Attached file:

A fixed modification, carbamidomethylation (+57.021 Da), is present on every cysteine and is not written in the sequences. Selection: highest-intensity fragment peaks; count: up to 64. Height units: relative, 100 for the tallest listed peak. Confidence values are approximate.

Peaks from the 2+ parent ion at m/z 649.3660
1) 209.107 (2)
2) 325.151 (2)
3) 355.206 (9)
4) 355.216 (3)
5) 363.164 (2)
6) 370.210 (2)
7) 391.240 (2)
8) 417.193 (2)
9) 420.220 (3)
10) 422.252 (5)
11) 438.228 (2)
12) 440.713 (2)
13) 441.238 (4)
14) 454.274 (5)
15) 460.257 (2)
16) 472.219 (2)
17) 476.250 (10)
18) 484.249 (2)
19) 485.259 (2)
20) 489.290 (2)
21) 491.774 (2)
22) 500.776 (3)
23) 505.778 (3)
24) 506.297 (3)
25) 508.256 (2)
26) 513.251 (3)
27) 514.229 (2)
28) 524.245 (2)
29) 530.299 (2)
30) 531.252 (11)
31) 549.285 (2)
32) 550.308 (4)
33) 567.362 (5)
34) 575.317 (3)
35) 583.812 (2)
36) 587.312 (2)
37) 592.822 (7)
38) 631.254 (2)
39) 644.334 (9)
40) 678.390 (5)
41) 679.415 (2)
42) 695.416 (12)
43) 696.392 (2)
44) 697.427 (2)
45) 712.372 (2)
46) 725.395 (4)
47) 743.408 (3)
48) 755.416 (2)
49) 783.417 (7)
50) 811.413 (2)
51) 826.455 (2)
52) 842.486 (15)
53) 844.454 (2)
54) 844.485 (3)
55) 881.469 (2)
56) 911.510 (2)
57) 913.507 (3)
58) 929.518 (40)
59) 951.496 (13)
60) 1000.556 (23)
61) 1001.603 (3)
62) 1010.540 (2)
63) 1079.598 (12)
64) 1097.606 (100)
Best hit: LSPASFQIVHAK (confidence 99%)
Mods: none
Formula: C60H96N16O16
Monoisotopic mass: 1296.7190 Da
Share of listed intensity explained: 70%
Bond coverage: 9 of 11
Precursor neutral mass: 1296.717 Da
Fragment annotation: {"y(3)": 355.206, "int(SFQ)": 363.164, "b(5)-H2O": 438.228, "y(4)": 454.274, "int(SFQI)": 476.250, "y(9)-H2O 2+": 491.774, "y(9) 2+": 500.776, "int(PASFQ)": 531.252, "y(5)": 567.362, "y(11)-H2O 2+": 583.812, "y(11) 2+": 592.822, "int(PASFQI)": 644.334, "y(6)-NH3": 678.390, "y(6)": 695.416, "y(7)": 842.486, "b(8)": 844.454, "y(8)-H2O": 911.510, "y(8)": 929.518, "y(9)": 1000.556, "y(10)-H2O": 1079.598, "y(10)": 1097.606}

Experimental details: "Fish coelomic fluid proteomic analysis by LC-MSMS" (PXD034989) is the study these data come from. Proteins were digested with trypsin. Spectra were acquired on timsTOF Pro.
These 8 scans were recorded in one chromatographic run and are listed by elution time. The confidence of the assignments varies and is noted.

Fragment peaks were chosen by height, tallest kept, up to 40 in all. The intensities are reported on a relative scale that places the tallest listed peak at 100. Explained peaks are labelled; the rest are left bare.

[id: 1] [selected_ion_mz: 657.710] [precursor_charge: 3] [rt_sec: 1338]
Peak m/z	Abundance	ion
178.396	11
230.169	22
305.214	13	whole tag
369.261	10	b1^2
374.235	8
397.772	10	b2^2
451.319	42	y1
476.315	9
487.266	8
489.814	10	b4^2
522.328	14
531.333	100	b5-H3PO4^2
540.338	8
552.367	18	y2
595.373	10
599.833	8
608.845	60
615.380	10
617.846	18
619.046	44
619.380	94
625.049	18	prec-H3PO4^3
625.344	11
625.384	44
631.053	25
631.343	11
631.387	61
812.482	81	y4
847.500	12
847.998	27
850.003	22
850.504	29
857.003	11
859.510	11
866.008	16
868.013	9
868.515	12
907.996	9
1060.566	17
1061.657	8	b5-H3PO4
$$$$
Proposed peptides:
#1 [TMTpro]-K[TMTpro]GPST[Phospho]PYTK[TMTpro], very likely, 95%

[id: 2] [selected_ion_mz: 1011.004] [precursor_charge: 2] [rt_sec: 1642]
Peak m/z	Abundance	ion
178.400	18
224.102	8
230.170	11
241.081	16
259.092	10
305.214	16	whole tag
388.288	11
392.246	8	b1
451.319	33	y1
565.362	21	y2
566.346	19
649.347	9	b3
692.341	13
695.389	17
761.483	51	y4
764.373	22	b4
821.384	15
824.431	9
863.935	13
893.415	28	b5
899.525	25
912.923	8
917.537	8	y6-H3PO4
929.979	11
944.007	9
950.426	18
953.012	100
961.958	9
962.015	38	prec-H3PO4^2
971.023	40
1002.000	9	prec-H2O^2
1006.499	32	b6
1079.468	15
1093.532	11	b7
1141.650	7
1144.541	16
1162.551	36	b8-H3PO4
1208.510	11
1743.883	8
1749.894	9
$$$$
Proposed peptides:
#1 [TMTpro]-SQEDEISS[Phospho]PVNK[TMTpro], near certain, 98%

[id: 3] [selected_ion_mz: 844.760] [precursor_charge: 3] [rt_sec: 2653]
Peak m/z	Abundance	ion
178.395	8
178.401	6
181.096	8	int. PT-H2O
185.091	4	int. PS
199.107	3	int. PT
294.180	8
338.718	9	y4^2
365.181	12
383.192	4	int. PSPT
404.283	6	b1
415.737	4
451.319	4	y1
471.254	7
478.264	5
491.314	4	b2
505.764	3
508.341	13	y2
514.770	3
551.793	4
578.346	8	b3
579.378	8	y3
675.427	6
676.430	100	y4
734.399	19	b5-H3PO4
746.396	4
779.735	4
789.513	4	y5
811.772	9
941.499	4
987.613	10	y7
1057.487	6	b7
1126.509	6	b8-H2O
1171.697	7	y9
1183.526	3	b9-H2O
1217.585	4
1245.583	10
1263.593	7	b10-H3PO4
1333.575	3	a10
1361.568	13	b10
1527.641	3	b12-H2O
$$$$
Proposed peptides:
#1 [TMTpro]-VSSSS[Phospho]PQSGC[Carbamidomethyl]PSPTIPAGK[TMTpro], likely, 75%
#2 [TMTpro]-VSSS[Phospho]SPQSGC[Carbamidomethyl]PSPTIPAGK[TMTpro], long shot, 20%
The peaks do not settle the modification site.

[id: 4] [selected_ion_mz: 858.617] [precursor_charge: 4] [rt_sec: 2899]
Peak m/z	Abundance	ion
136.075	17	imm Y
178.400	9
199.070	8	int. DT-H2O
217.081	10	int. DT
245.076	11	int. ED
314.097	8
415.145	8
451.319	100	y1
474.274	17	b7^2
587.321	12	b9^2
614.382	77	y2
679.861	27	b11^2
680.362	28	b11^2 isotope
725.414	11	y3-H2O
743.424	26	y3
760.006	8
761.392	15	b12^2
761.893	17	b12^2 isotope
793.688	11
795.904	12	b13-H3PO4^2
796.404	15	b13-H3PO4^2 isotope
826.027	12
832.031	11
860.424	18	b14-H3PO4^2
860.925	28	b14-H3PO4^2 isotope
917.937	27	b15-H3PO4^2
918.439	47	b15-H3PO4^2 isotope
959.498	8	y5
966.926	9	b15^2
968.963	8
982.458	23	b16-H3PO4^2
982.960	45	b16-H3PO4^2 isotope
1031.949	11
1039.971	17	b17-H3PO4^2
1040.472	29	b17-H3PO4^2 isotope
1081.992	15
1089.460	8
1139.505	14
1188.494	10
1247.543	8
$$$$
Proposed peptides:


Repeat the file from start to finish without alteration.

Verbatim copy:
A fixed modification, carbamidomethylation (+57.021 Da), is present on every cysteine and is not written in the sequences. Selection: highest-intensity fragment peaks; count: up to 64. Height units: relative, 100 for the tallest listed peak. Confidence values are approximate.

Peaks from the 2+ parent ion at m/z 649.3660
1) 209.107 (2)
2) 325.151 (2)
3) 355.206 (9)
4) 355.216 (3)
5) 363.164 (2)
6) 370.210 (2)
7) 391.240 (2)
8) 417.193 (2)
9) 420.220 (3)
10) 422.252 (5)
11) 438.228 (2)
12) 440.713 (2)
13) 441.238 (4)
14) 454.274 (5)
15) 460.257 (2)
16) 472.219 (2)
17) 476.250 (10)
18) 484.249 (2)
19) 485.259 (2)
20) 489.290 (2)
21) 491.774 (2)
22) 500.776 (3)
23) 505.778 (3)
24) 506.297 (3)
25) 508.256 (2)
26) 513.251 (3)
27) 514.229 (2)
28) 524.245 (2)
29) 530.299 (2)
30) 531.252 (11)
31) 549.285 (2)
32) 550.308 (4)
33) 567.362 (5)
34) 575.317 (3)
35) 583.812 (2)
36) 587.312 (2)
37) 592.822 (7)
38) 631.254 (2)
39) 644.334 (9)
40) 678.390 (5)
41) 679.415 (2)
42) 695.416 (12)
43) 696.392 (2)
44) 697.427 (2)
45) 712.372 (2)
46) 725.395 (4)
47) 743.408 (3)
48) 755.416 (2)
49) 783.417 (7)
50) 811.413 (2)
51) 826.455 (2)
52) 842.486 (15)
53) 844.454 (2)
54) 844.485 (3)
55) 881.469 (2)
56) 911.510 (2)
57) 913.507 (3)
58) 929.518 (40)
59) 951.496 (13)
60) 1000.556 (23)
61) 1001.603 (3)
62) 1010.540 (2)
63) 1079.598 (12)
64) 1097.606 (100)
Best hit: LSPASFQIVHAK (confidence 99%)
Mods: none
Formula: C60H96N16O16
Monoisotopic mass: 1296.7190 Da
Share of listed intensity explained: 70%
Bond coverage: 9 of 11
Precursor neutral mass: 1296.717 Da
Fragment annotation: {"y(3)": 355.206, "int(SFQ)": 363.164, "b(5)-H2O": 438.228, "y(4)": 454.274, "int(SFQI)": 476.250, "y(9)-H2O 2+": 491.774, "y(9) 2+": 500.776, "int(PASFQ)": 531.252, "y(5)": 567.362, "y(11)-H2O 2+": 583.812, "y(11) 2+": 592.822, "int(PASFQI)": 644.334, "y(6)-NH3": 678.390, "y(6)": 695.416, "y(7)": 842.486, "b(8)": 844.454, "y(8)-H2O": 911.510, "y(8)": 929.518, "y(9)": 1000.556, "y(10)-H2O": 1079.598, "y(10)": 1097.606}

Experimental details: "Fish coelomic fluid proteomic analysis by LC-MSMS" (PXD034989) is the study these data come from. Proteins were digested with trypsin. Spectra were acquired on timsTOF Pro.
These 8 scans were recorded in one chromatographic run and are listed by elution time. The confidence of the assignments varies and is noted.

Fragment peaks were chosen by height, tallest kept, up to 40 in all. The intensities are reported on a relative scale that places the tallest listed peak at 100. Explained peaks are labelled; the rest are left bare.

[id: 1] [selected_ion_mz: 657.710] [precursor_charge: 3] [rt_sec: 1338]
Peak m/z	Abundance	ion
178.396	11
230.169	22
305.214	13	whole tag
369.261	10	b1^2
374.235	8
397.772	10	b2^2
451.319	42	y1
476.315	9
487.266	8
489.814	10	b4^2
522.328	14
531.333	100	b5-H3PO4^2
540.338	8
552.367	18	y2
595.373	10
599.833	8
608.845	60
615.380	10
617.846	18
619.046	44
619.380	94
625.049	18	prec-H3PO4^3
625.344	11
625.384	44
631.053	25
631.343	11
631.387	61
812.482	81	y4
847.500	12
847.998	27
850.003	22
850.504	29
857.003	11
859.510	11
866.008	16
868.013	9
868.515	12
907.996	9
1060.566	17
1061.657	8	b5-H3PO4
$$$$
Proposed peptides:
#1 [TMTpro]-K[TMTpro]GPST[Phospho]PYTK[TMTpro], very likely, 95%

[id: 2] [selected_ion_mz: 1011.004] [precursor_charge: 2] [rt_sec: 1642]
Peak m/z	Abundance	ion
178.400	18
224.102	8
230.170	11
241.081	16
259.092	10
305.214	16	whole tag
388.288	11
392.246	8	b1
451.319	33	y1
565.362	21	y2
566.346	19
649.347	9	b3
692.341	13
695.389	17
761.483	51	y4
764.373	22	b4
821.384	15
824.431	9
863.935	13
893.415	28	b5
899.525	25
912.923	8
917.537	8	y6-H3PO4
929.979	11
944.007	9
950.426	18
953.012	100
961.958	9
962.015	38	prec-H3PO4^2
971.023	40
1002.000	9	prec-H2O^2
1006.499	32	b6
1079.468	15
1093.532	11	b7
1141.650	7
1144.541	16
1162.551	36	b8-H3PO4
1208.510	11
1743.883	8
1749.894	9
$$$$
Proposed peptides:
#1 [TMTpro]-SQEDEISS[Phospho]PVNK[TMTpro], near certain, 98%

[id: 3] [selected_ion_mz: 844.760] [precursor_charge: 3] [rt_sec: 2653]
Peak m/z	Abundance	ion
178.395	8
178.401	6
181.096	8	int. PT-H2O
185.091	4	int. PS
199.107	3	int. PT
294.180	8
338.718	9	y4^2
365.181	12
383.192	4	int. PSPT
404.283	6	b1
415.737	4
451.319	4	y1
471.254	7
478.264	5
491.314	4	b2
505.764	3
508.341	13	y2
514.770	3
551.793	4
578.346	8	b3
579.378	8	y3
675.427	6
676.430	100	y4
734.399	19	b5-H3PO4
746.396	4
779.735	4
789.513	4	y5
811.772	9
941.499	4
987.613	10	y7
1057.487	6	b7
1126.509	6	b8-H2O
1171.697	7	y9
1183.526	3	b9-H2O
1217.585	4
1245.583	10
1263.593	7	b10-H3PO4
1333.575	3	a10
1361.568	13	b10
1527.641	3	b12-H2O
$$$$
Proposed peptides:
#1 [TMTpro]-VSSSS[Phospho]PQSGC[Carbamidomethyl]PSPTIPAGK[TMTpro], likely, 75%
#2 [TMTpro]-VSSS[Phospho]SPQSGC[Carbamidomethyl]PSPTIPAGK[TMTpro], long shot, 20%
The peaks do not settle the modification site.

[id: 4] [selected_ion_mz: 858.617] [precursor_charge: 4] [rt_sec: 2899]
Peak m/z	Abundance	ion
136.075	17	imm Y
178.400	9
199.070	8	int. DT-H2O
217.081	10	int. DT
245.076	11	int. ED
314.097	8
415.145	8
451.319	100	y1
474.274	17	b7^2
587.321	12	b9^2
614.382	77	y2
679.861	27	b11^2
680.362	28	b11^2 isotope
725.414	11	y3-H2O
743.424	26	y3
760.006	8
761.392	15	b12^2
761.893	17	b12^2 isotope
793.688	11
795.904	12	b13-H3PO4^2
796.404	15	b13-H3PO4^2 isotope
826.027	12
832.031	11
860.424	18	b14-H3PO4^2
860.925	28	b14-H3PO4^2 isotope
917.937	27	b15-H3PO4^2
918.439	47	b15-H3PO4^2 isotope
959.498	8	y5
966.926	9	b15^2
968.963	8
982.458	23	b16-H3PO4^2
982.960	45	b16-H3PO4^2 isotope
1031.949	11
1039.971	17	b17-H3PO4^2
1040.472	29	b17-H3PO4^2 isotope
1081.992	15
1089.460	8
1139.505	14
1188.494	10
1247.543	8
$$$$
Proposed peptides: